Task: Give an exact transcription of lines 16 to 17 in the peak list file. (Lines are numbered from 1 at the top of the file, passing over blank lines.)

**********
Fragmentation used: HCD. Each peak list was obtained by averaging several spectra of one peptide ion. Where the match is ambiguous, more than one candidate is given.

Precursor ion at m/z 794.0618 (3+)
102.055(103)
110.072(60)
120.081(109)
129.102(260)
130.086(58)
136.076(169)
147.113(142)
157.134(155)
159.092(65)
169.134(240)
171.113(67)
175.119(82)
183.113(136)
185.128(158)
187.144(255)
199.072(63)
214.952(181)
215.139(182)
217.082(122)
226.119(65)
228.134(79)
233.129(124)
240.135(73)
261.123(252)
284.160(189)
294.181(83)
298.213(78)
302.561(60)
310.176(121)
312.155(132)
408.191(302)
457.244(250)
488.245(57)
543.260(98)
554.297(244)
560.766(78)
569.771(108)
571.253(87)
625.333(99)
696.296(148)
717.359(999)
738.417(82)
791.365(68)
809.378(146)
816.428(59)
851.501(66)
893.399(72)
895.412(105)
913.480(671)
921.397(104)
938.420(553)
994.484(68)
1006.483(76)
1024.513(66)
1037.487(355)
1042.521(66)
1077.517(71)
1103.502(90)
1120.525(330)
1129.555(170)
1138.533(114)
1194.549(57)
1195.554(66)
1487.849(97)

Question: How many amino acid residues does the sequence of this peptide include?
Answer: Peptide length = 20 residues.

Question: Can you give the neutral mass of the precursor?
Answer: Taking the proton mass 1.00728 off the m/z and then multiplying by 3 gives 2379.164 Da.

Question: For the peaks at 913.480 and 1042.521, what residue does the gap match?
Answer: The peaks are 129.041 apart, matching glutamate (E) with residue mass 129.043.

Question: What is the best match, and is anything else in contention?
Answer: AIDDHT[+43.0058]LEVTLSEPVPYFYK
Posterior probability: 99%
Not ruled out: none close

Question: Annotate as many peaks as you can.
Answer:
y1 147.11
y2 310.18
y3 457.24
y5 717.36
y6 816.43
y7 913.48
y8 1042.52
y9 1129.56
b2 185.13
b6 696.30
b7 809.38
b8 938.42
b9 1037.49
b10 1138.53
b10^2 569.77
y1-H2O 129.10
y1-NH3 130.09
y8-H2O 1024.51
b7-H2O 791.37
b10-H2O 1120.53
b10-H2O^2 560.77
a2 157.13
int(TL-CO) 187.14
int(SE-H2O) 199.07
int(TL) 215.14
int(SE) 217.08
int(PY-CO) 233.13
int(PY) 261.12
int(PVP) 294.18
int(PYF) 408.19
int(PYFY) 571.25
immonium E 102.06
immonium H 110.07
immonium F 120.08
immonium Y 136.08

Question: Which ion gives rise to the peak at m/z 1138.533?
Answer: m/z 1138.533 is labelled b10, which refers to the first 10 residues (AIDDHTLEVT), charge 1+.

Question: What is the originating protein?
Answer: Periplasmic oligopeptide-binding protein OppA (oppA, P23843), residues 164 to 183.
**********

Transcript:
185.128(158)
187.144(255)